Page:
Even the playwrights’ names are subject to linguistic discussion. Tetiana Kytsenko ends her monologue “Call Things by Their Names” with a plea to her English-speaking colleagues to cease referring to her as “Tatiana,” the Russian spelling of the name: “My dear friends, Tatiana is something else entirely. The difference of one letter is enough to embrace an entire worldview.” Astaseva’s message conversations with a friend in Russia are marked out by the change in the spelling of her name to the Russian “Yelena,” as well as the references to the cities of “Kharkov” (Kharkiv) and “Kiev” (Kyiv).

The majority of the contributions were written at the beginning of the full-scale invasion and imbued with the shock of those first days and weeks, but four were added later. The delivery of Kurochkin’s “Three Attempts to Improve Daily Life” was delayed for nine months while he served in the Territorial Defence volunteer battalion. Though it is unclear how autobiographical his account of friendship in the trenches is, the final result is a depiction of the tragic mundanity of death in trench warfare. “They started pounding us around noon,” he writes of the bombardment that killed his protagonist’s closest friend on the front line. “They pounded us right out.” Kurochkin’s matter-of-factness is a telling contrast to the drama of Vorozhbyt’s simultaneous orgasm and explosion, written months earlier in the first phases of the war. “I see Birov wherever I look,” Kurochkin’s narrator continues. “We keep talking, even though he’s been killed.”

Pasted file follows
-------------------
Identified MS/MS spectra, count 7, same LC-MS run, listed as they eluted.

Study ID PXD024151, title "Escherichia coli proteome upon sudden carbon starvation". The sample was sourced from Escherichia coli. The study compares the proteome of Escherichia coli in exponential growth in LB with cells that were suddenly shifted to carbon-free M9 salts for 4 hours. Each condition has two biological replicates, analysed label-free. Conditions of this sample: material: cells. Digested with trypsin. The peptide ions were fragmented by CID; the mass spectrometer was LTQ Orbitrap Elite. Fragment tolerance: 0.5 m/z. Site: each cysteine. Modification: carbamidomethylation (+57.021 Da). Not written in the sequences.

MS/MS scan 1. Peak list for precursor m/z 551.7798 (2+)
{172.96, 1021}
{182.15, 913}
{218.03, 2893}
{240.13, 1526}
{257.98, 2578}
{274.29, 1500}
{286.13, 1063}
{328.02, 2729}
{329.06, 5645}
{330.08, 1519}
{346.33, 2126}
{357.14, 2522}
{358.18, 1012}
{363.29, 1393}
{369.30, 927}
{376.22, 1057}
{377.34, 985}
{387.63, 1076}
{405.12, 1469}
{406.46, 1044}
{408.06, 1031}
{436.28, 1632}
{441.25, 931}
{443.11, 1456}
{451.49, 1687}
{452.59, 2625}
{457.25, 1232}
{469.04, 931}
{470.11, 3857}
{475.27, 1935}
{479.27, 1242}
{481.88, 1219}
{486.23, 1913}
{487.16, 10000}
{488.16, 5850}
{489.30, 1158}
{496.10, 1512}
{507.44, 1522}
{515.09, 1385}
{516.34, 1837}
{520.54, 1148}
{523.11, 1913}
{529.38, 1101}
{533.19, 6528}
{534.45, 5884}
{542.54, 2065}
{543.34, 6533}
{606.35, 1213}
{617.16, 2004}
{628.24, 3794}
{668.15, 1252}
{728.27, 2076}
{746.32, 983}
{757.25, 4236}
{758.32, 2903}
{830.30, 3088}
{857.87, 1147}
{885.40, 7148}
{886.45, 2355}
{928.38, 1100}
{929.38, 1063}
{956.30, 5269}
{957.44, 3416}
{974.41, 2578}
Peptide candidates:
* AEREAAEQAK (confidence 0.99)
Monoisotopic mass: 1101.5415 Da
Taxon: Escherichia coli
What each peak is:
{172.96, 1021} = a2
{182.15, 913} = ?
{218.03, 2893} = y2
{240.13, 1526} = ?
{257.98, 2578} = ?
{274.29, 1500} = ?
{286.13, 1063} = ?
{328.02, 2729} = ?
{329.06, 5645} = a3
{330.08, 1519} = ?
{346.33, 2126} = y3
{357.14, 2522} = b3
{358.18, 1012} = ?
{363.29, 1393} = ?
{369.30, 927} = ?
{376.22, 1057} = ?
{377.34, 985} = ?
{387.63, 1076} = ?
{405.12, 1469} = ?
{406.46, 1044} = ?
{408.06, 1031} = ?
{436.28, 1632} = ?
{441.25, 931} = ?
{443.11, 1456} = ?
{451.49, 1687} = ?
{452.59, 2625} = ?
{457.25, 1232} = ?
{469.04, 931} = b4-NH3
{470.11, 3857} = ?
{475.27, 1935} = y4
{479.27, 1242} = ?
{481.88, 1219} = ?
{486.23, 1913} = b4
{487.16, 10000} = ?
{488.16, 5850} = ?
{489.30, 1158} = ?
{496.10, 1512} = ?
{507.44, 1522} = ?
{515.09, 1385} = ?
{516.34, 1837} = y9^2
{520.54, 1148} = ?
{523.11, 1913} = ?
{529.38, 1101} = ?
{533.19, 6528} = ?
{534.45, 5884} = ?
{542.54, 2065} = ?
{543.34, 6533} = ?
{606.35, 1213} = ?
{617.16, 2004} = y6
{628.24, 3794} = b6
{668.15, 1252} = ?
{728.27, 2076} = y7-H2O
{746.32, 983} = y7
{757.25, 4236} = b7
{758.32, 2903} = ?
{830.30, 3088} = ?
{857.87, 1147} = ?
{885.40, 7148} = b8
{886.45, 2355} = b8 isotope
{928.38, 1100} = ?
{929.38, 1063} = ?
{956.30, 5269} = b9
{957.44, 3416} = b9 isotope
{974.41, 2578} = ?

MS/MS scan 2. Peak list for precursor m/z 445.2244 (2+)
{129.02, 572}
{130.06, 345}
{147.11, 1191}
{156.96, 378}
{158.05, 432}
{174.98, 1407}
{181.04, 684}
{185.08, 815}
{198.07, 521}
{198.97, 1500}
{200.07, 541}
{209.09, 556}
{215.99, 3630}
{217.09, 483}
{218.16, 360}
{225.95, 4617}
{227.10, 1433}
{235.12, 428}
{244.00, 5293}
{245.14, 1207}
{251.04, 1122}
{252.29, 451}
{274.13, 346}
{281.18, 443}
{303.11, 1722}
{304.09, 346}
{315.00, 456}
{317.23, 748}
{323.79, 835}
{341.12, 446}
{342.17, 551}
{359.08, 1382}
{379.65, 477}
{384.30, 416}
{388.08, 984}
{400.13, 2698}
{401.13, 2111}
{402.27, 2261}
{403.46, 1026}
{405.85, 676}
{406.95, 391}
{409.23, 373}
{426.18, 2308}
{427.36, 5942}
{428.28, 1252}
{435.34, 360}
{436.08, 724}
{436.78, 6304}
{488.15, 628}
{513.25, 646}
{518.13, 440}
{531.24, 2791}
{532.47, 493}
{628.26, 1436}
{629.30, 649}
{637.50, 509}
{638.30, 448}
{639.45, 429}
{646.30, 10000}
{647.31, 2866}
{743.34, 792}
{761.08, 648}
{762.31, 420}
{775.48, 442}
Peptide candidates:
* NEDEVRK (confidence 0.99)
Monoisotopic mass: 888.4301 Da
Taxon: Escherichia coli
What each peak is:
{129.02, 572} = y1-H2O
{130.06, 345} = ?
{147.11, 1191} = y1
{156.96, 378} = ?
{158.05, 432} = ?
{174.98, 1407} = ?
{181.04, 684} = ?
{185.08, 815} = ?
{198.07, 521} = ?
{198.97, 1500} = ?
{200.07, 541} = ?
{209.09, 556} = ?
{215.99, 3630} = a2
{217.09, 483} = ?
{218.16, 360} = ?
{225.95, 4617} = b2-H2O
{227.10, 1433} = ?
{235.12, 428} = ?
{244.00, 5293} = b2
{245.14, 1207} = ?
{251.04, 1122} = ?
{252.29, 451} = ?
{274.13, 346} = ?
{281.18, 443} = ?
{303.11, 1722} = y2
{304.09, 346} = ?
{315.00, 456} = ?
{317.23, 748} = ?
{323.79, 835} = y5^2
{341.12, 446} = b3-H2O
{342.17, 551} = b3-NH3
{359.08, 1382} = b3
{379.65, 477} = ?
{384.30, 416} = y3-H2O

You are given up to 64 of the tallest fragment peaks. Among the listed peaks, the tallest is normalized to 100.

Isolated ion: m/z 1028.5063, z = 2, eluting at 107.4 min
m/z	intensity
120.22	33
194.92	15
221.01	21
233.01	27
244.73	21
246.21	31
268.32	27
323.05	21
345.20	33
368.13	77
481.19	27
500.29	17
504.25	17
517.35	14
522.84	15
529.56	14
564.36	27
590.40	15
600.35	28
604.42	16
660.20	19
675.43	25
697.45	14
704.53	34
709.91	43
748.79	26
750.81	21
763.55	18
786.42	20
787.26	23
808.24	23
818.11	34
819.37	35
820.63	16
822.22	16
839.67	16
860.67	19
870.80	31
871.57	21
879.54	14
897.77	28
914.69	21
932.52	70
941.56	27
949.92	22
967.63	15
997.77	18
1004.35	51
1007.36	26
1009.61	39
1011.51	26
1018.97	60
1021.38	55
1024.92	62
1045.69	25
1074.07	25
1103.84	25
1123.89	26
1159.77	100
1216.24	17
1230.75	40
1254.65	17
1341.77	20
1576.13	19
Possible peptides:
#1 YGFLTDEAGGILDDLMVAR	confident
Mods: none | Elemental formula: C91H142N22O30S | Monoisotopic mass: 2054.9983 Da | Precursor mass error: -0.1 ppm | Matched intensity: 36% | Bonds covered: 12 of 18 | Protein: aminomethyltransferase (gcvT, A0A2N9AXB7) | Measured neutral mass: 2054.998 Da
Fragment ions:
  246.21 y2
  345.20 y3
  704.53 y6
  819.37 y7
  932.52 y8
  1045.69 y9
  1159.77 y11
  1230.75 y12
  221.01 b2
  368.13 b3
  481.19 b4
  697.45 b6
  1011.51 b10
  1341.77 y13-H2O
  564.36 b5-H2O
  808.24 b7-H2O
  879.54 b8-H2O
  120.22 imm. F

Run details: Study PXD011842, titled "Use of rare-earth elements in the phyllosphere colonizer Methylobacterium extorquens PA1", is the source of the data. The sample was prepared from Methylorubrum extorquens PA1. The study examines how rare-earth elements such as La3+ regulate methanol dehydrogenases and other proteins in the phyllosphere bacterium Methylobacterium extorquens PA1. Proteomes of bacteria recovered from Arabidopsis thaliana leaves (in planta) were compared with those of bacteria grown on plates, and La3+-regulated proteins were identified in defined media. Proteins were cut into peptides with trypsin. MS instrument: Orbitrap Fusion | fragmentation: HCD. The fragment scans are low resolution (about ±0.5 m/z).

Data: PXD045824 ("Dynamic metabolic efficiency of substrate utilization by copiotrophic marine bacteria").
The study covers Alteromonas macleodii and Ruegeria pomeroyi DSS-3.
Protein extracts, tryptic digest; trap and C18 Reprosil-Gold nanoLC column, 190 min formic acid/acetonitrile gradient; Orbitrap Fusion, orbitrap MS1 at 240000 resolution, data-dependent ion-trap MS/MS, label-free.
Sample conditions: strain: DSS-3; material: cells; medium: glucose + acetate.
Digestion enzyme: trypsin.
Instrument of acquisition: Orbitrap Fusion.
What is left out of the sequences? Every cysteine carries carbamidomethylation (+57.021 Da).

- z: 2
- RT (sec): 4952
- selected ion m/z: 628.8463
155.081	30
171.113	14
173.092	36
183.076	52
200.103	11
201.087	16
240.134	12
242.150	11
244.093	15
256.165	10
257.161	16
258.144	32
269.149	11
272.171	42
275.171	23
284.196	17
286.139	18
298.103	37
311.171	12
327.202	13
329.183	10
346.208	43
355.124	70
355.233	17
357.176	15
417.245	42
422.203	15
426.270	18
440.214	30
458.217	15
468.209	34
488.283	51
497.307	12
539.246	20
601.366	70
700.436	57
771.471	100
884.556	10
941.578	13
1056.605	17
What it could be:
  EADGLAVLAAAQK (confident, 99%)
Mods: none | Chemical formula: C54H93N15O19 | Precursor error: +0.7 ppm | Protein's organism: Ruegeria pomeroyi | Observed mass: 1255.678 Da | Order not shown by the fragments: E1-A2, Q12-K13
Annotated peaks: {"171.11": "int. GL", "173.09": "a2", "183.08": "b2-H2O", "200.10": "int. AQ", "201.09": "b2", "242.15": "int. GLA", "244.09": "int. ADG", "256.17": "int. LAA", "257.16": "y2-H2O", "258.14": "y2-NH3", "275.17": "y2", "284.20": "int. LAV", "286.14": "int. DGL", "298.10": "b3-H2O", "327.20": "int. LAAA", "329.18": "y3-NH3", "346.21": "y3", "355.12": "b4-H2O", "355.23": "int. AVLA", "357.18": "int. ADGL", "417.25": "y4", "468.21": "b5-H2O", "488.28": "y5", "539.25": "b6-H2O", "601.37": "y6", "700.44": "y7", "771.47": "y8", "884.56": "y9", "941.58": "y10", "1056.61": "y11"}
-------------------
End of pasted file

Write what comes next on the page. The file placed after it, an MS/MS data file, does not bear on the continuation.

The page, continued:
Anastasiia Kosodii’s prose/poetry piece, “How to Talk to The Dead,” was also written slightly later in the war, for a performance at the Theater of Playwrights in June 2022 following the Ukrainian victory in the Battle of Kyiv. Kosodii describes a conversation with an artist who now exhumes bodies from mass graves. “‘At night,’ he said, ‘I sometimes hear sounds. I don’t fear them. They are our dead. Let them come. They died so badly. I, at least, will talk to them.’” The text shifts to poetry, as Kosodii imagines an alternative world where the dead are still living. Her references, to a Ukrainian audience, are explicit; she describes a new apartment block in the Kyiv suburbs (Bucha), a metallurgical plant by the Sea of Azov (Azovstal in Mariupol), and vacations to salt mines with local champagne (Bakhmut). For Ukrainians, these names capture the most horrific points of violence of the war. Perhaps some of these will be lost on a Western audience less well-versed in the specific geographical locations of the key sites of the invasion, but the quiet power of Kosodii’s writing remains.